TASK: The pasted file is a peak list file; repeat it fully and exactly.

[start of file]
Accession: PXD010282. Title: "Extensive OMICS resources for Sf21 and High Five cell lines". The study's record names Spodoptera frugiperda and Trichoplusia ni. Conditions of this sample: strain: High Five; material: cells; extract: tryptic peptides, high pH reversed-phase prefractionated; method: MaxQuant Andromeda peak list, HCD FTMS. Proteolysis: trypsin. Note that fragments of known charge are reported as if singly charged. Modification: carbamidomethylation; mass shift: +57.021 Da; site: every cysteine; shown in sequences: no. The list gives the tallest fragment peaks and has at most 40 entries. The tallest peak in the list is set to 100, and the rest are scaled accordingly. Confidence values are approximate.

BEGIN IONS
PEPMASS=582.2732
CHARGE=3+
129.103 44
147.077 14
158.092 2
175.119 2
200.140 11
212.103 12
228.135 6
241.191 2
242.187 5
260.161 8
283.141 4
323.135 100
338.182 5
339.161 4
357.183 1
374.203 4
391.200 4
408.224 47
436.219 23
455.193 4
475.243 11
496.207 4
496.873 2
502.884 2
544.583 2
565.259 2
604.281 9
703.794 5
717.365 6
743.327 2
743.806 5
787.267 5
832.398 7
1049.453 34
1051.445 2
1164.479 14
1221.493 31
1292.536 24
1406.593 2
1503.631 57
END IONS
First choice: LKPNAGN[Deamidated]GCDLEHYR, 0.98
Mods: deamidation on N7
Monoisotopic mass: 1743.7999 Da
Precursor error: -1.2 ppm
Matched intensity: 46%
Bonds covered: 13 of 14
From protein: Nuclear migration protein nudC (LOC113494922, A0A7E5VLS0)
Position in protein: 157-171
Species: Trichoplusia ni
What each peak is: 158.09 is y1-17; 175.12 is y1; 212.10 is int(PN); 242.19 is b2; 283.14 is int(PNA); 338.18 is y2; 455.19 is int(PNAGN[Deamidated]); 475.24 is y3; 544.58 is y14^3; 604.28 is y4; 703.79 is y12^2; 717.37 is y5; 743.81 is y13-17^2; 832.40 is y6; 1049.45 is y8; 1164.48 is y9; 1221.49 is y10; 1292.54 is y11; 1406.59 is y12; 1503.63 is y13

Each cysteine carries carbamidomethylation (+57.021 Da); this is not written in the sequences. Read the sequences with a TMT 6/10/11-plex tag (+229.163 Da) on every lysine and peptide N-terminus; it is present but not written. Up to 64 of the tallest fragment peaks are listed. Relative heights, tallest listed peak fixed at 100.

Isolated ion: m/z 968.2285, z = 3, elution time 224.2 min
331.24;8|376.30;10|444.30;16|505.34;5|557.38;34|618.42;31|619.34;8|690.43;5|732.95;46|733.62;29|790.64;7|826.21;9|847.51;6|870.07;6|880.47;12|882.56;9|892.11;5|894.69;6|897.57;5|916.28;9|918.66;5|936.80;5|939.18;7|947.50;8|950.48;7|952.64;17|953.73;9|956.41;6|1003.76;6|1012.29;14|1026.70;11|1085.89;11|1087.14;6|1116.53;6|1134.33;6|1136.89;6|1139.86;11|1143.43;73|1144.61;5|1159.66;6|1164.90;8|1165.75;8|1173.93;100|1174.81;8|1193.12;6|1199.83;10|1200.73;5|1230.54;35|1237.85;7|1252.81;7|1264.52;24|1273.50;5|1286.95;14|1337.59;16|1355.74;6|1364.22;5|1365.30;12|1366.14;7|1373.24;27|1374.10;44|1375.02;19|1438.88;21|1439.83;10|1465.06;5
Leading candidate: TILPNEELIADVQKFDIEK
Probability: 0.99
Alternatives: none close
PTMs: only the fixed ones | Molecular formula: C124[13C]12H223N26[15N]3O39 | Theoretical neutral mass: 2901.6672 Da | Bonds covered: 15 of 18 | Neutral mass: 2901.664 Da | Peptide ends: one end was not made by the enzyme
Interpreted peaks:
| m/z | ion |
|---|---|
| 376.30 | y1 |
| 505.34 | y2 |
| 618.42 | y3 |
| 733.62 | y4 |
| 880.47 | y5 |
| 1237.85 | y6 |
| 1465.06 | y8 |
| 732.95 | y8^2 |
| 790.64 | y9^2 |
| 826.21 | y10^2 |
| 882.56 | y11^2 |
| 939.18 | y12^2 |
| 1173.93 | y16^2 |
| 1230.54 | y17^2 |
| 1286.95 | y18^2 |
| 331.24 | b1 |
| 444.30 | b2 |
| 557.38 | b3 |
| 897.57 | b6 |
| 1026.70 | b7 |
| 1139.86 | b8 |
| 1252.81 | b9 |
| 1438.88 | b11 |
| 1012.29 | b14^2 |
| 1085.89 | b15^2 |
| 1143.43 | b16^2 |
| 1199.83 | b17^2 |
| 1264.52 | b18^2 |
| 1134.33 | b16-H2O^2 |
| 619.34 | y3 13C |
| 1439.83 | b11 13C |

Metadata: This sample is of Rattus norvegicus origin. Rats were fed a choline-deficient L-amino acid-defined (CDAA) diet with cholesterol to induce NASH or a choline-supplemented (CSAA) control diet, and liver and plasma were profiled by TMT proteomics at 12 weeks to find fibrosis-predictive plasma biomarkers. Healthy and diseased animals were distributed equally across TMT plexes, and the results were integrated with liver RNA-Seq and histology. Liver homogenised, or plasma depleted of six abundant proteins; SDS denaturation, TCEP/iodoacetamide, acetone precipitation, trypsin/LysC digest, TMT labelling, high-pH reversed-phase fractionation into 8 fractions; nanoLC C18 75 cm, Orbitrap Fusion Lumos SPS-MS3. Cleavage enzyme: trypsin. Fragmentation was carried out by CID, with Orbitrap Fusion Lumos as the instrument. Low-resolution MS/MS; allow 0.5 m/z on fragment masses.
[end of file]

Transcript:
Accession: PXD010282. Title: "Extensive OMICS resources for Sf21 and High Five cell lines". The study's record names Spodoptera frugiperda and Trichoplusia ni. Conditions of this sample: strain: High Five; material: cells; extract: tryptic peptides, high pH reversed-phase prefractionated; method: MaxQuant Andromeda peak list, HCD FTMS. Proteolysis: trypsin. Note that fragments of known charge are reported as if singly charged. Modification: carbamidomethylation; mass shift: +57.021 Da; site: every cysteine; shown in sequences: no. The list gives the tallest fragment peaks and has at most 40 entries. The tallest peak in the list is set to 100, and the rest are scaled accordingly. Confidence values are approximate.

BEGIN IONS
PEPMASS=582.2732
CHARGE=3+
129.103 44
147.077 14
158.092 2
175.119 2
200.140 11
212.103 12
228.135 6
241.191 2
242.187 5
260.161 8
283.141 4
323.135 100
338.182 5
339.161 4
357.183 1
374.203 4
391.200 4
408.224 47
436.219 23
455.193 4
475.243 11
496.207 4
496.873 2
502.884 2
544.583 2
565.259 2
604.281 9
703.794 5
717.365 6
743.327 2
743.806 5
787.267 5
832.398 7
1049.453 34
1051.445 2
1164.479 14
1221.493 31
1292.536 24
1406.593 2
1503.631 57
END IONS
First choice: LKPNAGN[Deamidated]GCDLEHYR, 0.98
Mods: deamidation on N7
Monoisotopic mass: 1743.7999 Da
Precursor error: -1.2 ppm
Matched intensity: 46%
Bonds covered: 13 of 14
From protein: Nuclear migration protein nudC (LOC113494922, A0A7E5VLS0)
Position in protein: 157-171
Species: Trichoplusia ni
What each peak is: 158.09 is y1-17; 175.12 is y1; 212.10 is int(PN); 242.19 is b2; 283.14 is int(PNA); 338.18 is y2; 455.19 is int(PNAGN[Deamidated]); 475.24 is y3; 544.58 is y14^3; 604.28 is y4; 703.79 is y12^2; 717.37 is y5; 743.81 is y13-17^2; 832.40 is y6; 1049.45 is y8; 1164.48 is y9; 1221.49 is y10; 1292.54 is y11; 1406.59 is y12; 1503.63 is y13

Each cysteine carries carbamidomethylation (+57.021 Da); this is not written in the sequences. Read the sequences with a TMT 6/10/11-plex tag (+229.163 Da) on every lysine and peptide N-terminus; it is present but not written. Up to 64 of the tallest fragment peaks are listed. Relative heights, tallest listed peak fixed at 100.

Isolated ion: m/z 968.2285, z = 3, elution time 224.2 min
331.24;8|376.30;10|444.30;16|505.34;5|557.38;34|618.42;31|619.34;8|690.43;5|732.95;46|733.62;29|790.64;7|826.21;9|847.51;6|870.07;6|880.47;12|882.56;9|892.11;5|894.69;6|897.57;5|916.28;9|918.66;5|936.80;5|939.18;7|947.50;8|950.48;7|952.64;17|953.73;9|956.41;6|1003.76;6|1012.29;14|1026.70;11|1085.89;11|1087.14;6|1116.53;6|1134.33;6|1136.89;6|1139.86;11|1143.43;73|1144.61;5|1159.66;6|1164.90;8|1165.75;8|1173.93;100|1174.81;8|1193.12;6|1199.83;10|1200.73;5|1230.54;35|1237.85;7|1252.81;7|1264.52;24|1273.50;5|1286.95;14|1337.59;16|1355.74;6|1364.22;5|1365.30;12|1366.14;7|1373.24;27|1374.10;44|1375.02;19|1438.88;21|1439.83;10|1465.06;5
Leading candidate: TILPNEELIADVQKFDIEK
Probability: 0.99
Alternatives: none close
PTMs: only the fixed ones | Molecular formula: C124[13C]12H223N26[15N]3O39 | Theoretical neutral mass: 2901.6672 Da | Bonds covered: 15 of 18 | Neutral mass: 2901.664 Da | Peptide ends: one end was not made by the enzyme
Interpreted peaks:
| m/z | ion |
|---|---|
| 376.30 | y1 |
| 505.34 | y2 |
| 618.42 | y3 |
| 733.62 | y4 |
| 880.47 | y5 |
| 1237.85 | y6 |
| 1465.06 | y8 |
| 732.95 | y8^2 |
| 790.64 | y9^2 |
| 826.21 | y10^2 |
| 882.56 | y11^2 |
| 939.18 | y12^2 |
| 1173.93 | y16^2 |
| 1230.54 | y17^2 |
| 1286.95 | y18^2 |
| 331.24 | b1 |
| 444.30 | b2 |
| 557.38 | b3 |
| 897.57 | b6 |
| 1026.70 | b7 |
| 1139.86 | b8 |
| 1252.81 | b9 |
| 1438.88 | b11 |
| 1012.29 | b14^2 |
| 1085.89 | b15^2 |
| 1143.43 | b16^2 |
| 1199.83 | b17^2 |
| 1264.52 | b18^2 |
| 1134.33 | b16-H2O^2 |
| 619.34 | y3 13C |
| 1439.83 | b11 13C |

Metadata: This sample is of Rattus norvegicus origin. Rats were fed a choline-deficient L-amino acid-defined (CDAA) diet with cholesterol to induce NASH or a choline-supplemented (CSAA) control diet, and liver and plasma were profiled by TMT proteomics at 12 weeks to find fibrosis-predictive plasma biomarkers. Healthy and diseased animals were distributed equally across TMT plexes, and the results were integrated with liver RNA-Seq and histology. Liver homogenised, or plasma depleted of six abundant proteins; SDS denaturation, TCEP/iodoacetamide, acetone precipitation, trypsin/LysC digest, TMT labelling, high-pH reversed-phase fractionation into 8 fractions; nanoLC C18 75 cm, Orbitrap Fusion Lumos SPS-MS3. Cleavage enzyme: trypsin. Fragmentation was carried out by CID, with Orbitrap Fusion Lumos as the instrument. Low-resolution MS/MS; allow 0.5 m/z on fragment masses.